In spring, all the raindrops have his details.
She steps out to freshen up, at once the clock and the mirror
start to conjure the doves and rabbits of new conjugations.
Fleshed in, like travellers of high passes trapped by snow
they see how they will spend the night now.
Money roars in the storm, they pay it no heed.
And for hours, they turn their kittens into lions,
lions into kittens.
Sketched-out utopias brought them to this,
to Siamese meows and avalanche whispers,
and no one else can reach them here,
they are devoted to their dream
of the most elegant whiskers and the clots of cream
dripping slowly from them.
So much for threatening poverty.
So much for revolution.

Cheap drunks, they lurch from kiss to kiss.
And some of their moments seem the same,
like telephone booths between
Clark Kent and Superman.
Other moments have the weight and slumped stillness
of a bull just rolling breathless in the ring,
the matador left to ponder
any significance in the passing.
Once you begin falling, then that’s fate she says.
He doesn’t understand,
and his mind has already wandered.
There’s a world to book, and they must rush to board it
before it leaves on time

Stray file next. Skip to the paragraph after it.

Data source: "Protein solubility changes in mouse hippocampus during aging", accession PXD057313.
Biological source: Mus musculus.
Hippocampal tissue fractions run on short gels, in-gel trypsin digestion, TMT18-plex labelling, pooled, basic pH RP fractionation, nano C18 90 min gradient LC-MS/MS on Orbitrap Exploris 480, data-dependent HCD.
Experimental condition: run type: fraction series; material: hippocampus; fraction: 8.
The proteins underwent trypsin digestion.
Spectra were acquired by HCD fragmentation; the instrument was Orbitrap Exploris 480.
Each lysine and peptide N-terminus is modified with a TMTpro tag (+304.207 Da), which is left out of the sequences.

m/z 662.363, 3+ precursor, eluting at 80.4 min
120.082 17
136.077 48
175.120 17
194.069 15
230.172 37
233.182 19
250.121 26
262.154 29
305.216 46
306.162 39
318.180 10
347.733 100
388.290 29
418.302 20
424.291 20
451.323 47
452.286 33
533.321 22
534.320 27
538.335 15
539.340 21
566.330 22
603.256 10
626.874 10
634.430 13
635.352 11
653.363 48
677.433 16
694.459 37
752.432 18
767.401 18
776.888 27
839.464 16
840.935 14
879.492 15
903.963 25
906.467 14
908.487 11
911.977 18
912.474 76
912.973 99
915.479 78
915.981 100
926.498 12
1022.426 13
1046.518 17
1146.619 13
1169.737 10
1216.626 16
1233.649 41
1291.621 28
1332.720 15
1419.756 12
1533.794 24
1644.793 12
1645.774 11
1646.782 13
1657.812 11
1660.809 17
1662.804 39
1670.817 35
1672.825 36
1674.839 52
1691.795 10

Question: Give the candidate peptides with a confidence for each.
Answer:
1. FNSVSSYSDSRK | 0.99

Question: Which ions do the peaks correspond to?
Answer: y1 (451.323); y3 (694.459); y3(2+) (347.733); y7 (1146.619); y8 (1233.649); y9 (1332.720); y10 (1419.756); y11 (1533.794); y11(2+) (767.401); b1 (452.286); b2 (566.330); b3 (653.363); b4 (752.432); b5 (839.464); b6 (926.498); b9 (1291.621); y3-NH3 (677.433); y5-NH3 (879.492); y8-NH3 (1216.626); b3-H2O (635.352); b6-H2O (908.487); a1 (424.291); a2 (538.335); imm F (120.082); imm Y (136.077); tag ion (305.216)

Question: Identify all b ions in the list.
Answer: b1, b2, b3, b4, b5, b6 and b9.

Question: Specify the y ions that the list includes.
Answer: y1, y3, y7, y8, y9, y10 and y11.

without them.

Autumn, and of course, the scene has changed.
The mirror grows bare like a northern river.
As he migrates, a muted tune he hums,
his thoughts are elsewhere.
He embodies most the vagaries of life,
like telephone numbers written down on skin
washed off without realising.
She has become a few bars from a distant song,
and all his memories cages.
Yet he is safe enough.
His milieu is the future:
he rarely remembers.

A brigand slipping drugs into a victim’s drink,
he keeps writing poems for unsuspecting readers,
and doesn’t notice that they don’t exist,
or that, having mixed up his cups,
he draughts himself to complete oblivion:
in any case, even if he does succeed,
having rifled through luggage for hours on end,
he never finds anything worth stealing.
In a history arranged by victors,
the defeated have their place assigned, but he
is forgotten even by the defeated,
his winter is a seizure on an abandoned trail.
Frozen out, his literature dwindles to a dot dot dot
of footnotes upon a wilderness,
a blur of marks in sensitive felt tips,
in scraps and glitter from an icy folklore
a singing fish chopped down to a silent
silver of scales.
Yet, he is safe enough:
his milieu, we recall, is the future.
And in spring, all the raindrops have his details.